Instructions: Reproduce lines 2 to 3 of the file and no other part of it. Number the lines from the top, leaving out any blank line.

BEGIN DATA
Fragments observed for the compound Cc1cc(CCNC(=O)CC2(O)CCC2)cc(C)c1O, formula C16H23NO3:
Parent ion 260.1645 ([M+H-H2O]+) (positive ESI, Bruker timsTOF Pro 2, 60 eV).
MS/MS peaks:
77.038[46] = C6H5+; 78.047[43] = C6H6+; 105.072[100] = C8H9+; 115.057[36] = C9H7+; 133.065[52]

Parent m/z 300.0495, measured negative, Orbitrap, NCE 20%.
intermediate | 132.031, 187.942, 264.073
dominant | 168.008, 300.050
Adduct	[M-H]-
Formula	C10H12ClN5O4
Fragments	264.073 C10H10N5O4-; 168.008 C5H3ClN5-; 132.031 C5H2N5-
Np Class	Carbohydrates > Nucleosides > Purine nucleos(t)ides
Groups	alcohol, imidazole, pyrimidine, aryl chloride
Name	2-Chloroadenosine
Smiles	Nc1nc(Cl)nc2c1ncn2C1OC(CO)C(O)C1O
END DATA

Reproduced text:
Parent ion 260.1645 ([M+H-H2O]+) (positive ESI, Bruker timsTOF Pro 2, 60 eV).
MS/MS peaks: